“One of the world’s most important biological thinkers.” From Scientific American:
Excerpted from A Brief History of Creation by Bill Mesler and H. James Cleaves III. Copyright © 2016 by Bill Mesler and H. James Cleaves III. With permission of the publisher, W. W. Norton & Company, Inc. All rights reserved.
The year is 3,500,000,000 BC. The place is a rocky outcropping that juts out into a shallow, wave-lapped inlet on a landmass that will one day be called Australia. … atmosphere is filled with toxic gases, and almost completely devoid of oxygen. That will come much later, the product of photosynthesis by tiny organisms that will one day churn away in the primitive oceans.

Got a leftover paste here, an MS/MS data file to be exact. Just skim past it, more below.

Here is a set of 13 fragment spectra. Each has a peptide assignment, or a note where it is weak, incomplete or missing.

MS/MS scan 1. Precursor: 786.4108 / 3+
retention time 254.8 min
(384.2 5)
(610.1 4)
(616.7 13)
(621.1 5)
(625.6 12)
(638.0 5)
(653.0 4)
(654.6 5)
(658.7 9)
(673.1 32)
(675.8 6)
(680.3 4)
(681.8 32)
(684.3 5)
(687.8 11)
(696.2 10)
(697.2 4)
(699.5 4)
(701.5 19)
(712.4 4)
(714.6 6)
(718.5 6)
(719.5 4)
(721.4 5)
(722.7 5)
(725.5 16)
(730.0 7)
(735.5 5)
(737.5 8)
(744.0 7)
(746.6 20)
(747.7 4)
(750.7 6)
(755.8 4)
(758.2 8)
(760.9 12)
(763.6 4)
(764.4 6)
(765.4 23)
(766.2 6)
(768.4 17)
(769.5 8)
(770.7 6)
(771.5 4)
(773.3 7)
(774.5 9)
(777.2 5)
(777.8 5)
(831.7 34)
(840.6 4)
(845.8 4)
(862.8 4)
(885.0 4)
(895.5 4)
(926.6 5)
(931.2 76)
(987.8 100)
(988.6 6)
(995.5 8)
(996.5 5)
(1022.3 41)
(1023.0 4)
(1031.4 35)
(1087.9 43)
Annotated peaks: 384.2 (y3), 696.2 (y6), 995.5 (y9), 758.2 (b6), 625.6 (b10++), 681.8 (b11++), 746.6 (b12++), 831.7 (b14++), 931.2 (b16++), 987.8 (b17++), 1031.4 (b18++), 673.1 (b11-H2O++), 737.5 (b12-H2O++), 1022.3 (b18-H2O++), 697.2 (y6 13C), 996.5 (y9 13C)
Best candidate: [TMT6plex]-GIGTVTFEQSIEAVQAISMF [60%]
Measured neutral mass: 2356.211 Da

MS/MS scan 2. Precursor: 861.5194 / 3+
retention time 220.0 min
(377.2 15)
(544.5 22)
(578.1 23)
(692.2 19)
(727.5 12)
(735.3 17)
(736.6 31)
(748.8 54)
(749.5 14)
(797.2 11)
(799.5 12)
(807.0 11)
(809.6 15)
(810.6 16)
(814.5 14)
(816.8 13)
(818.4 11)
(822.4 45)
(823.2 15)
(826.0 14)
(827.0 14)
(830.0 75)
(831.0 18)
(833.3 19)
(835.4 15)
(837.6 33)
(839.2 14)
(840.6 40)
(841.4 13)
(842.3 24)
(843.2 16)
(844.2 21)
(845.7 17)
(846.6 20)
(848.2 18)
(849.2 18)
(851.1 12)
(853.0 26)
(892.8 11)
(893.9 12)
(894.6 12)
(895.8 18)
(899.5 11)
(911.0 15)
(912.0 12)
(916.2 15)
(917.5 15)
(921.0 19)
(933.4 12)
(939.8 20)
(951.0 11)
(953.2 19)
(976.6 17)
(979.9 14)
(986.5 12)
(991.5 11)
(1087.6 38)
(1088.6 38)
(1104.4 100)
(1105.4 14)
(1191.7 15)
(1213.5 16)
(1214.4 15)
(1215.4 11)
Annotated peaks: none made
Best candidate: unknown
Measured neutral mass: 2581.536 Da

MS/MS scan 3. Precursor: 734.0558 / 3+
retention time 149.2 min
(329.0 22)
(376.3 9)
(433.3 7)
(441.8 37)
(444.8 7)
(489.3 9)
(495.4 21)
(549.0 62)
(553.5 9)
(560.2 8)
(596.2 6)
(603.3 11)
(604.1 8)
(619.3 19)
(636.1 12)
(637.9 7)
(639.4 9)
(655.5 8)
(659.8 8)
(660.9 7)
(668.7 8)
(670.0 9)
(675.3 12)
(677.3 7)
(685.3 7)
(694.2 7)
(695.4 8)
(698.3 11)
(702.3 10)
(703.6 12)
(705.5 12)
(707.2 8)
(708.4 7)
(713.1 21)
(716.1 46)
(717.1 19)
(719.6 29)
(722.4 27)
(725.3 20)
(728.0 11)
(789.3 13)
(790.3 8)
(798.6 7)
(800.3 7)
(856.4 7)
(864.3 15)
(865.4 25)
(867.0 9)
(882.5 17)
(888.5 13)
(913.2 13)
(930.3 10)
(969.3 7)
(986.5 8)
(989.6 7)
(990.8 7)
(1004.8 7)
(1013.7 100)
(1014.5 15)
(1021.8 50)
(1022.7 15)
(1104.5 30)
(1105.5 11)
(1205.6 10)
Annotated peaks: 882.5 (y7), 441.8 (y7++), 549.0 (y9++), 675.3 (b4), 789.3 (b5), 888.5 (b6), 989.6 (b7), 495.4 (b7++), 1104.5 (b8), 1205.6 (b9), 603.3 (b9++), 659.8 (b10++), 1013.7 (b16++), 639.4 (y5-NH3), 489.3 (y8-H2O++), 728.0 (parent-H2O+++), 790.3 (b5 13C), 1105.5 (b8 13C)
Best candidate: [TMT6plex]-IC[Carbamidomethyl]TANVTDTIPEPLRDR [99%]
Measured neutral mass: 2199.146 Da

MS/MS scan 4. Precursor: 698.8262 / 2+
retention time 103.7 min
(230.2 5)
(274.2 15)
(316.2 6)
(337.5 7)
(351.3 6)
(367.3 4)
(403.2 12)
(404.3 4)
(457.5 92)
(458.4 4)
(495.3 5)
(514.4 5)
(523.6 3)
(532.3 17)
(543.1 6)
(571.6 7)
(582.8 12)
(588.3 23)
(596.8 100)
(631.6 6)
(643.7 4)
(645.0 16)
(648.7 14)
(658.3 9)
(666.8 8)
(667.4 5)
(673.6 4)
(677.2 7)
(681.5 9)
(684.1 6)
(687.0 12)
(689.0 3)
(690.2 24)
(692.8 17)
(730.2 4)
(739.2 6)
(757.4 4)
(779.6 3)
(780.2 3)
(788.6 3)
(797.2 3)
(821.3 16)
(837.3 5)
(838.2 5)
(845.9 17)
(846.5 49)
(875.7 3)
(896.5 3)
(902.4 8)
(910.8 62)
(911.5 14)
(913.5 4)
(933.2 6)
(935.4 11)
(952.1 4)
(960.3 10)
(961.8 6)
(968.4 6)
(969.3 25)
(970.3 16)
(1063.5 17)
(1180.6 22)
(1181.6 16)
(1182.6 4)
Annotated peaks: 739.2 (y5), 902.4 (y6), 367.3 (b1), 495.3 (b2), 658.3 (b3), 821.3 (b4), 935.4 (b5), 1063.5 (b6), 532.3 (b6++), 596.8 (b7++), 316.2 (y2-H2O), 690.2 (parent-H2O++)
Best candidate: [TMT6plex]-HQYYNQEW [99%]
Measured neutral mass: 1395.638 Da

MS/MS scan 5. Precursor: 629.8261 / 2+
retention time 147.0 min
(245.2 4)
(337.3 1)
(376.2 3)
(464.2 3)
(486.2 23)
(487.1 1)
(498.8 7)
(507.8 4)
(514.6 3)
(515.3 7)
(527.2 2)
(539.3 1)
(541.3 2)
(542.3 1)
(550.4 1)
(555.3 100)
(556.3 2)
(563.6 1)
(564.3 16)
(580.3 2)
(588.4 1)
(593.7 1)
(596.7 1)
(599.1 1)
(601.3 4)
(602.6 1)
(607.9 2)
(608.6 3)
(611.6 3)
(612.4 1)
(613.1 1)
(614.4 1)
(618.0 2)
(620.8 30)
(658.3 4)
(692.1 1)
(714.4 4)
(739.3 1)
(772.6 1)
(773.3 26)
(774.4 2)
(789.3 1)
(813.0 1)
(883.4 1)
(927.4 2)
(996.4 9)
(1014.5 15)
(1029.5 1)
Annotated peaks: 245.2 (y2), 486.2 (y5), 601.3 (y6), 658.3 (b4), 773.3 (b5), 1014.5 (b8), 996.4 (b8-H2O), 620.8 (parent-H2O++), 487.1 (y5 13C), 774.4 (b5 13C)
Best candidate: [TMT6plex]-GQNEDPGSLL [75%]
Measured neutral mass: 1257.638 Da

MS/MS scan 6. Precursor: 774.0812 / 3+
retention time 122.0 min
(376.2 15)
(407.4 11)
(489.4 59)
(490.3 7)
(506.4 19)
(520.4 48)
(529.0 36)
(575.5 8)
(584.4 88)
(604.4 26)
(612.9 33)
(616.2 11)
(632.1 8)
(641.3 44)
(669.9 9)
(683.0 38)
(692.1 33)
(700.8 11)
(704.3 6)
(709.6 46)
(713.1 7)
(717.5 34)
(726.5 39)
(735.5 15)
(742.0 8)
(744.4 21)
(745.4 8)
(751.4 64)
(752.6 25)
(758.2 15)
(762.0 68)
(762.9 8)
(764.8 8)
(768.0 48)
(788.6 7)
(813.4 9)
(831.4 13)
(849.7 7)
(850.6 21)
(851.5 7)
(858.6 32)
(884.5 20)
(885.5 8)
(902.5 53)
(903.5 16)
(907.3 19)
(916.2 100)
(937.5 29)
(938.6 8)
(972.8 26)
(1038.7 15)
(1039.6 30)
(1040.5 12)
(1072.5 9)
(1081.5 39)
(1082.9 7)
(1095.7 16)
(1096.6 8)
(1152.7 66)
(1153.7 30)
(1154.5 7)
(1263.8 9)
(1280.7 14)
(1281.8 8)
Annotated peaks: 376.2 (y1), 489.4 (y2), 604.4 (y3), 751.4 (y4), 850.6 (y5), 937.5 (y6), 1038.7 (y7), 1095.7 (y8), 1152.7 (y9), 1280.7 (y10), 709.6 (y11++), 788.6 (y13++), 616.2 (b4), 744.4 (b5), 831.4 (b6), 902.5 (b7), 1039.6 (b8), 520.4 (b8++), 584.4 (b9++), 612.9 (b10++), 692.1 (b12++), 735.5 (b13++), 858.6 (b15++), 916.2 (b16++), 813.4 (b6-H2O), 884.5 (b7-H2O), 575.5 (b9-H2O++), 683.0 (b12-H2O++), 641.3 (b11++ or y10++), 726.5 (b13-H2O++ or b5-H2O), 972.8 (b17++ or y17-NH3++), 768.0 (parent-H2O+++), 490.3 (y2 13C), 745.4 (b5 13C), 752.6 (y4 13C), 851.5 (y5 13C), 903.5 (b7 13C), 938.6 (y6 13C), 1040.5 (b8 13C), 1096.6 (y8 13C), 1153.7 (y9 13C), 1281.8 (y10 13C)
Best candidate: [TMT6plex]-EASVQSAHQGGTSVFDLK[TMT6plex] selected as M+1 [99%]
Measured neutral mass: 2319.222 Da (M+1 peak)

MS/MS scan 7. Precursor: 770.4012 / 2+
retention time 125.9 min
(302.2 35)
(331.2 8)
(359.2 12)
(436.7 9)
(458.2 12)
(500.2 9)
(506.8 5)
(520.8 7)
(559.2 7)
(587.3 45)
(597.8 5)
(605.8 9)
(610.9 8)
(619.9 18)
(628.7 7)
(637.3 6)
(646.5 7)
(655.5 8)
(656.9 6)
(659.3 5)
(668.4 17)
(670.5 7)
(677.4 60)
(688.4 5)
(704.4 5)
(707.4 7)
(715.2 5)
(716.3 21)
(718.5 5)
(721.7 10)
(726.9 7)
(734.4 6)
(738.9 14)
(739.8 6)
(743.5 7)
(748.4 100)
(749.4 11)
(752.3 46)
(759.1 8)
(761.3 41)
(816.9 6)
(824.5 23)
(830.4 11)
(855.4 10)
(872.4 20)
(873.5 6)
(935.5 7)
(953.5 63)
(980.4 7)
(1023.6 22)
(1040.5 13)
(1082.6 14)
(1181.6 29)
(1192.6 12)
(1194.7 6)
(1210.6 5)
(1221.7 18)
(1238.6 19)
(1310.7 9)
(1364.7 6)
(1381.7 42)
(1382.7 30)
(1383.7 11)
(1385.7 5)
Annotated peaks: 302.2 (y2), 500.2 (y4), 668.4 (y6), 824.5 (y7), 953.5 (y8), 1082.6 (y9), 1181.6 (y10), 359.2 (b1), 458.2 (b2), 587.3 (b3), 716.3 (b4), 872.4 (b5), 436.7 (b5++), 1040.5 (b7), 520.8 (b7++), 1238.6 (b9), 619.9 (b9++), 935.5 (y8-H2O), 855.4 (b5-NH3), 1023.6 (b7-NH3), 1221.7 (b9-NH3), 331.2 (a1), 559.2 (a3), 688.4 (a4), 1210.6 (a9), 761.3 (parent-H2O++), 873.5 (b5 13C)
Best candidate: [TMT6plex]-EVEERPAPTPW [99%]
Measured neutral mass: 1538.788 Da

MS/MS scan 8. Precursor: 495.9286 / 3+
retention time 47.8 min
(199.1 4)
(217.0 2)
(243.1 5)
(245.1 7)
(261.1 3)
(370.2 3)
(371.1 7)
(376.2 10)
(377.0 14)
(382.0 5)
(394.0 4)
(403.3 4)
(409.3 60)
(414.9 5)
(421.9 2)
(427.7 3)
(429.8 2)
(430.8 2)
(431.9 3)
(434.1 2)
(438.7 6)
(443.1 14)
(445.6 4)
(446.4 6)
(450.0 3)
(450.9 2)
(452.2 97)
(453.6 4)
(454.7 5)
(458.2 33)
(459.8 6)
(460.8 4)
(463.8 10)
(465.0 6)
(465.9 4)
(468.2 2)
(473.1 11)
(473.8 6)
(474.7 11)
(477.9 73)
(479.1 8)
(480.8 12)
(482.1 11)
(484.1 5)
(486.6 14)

But the ancestor of those creatures is already here. … Though based on reasonable evidence, the scenario just depicted is purely hypothetical. There are many such guesses about the precise nature of LUCA. The reality is that nobody knows exactly what the environment was like when life arose some four billion years ago. Instead of the hot water of a hydrothermal vent, for instance, LUCA might have lived in a warm little pond not unlike the one once suggested by Charles Darwin. Nor does anyone know what LUCA’s internal chemistry was like. It may have possessed unique features that have been lost to its ancestors over the course of several billion years of evolution and natural selection. More.
Unfortunately, the excerpt doesn’t tell us about Woese classifying the archaea, a whole new domain of life. Or that Woese regretted not overthrowing Darwin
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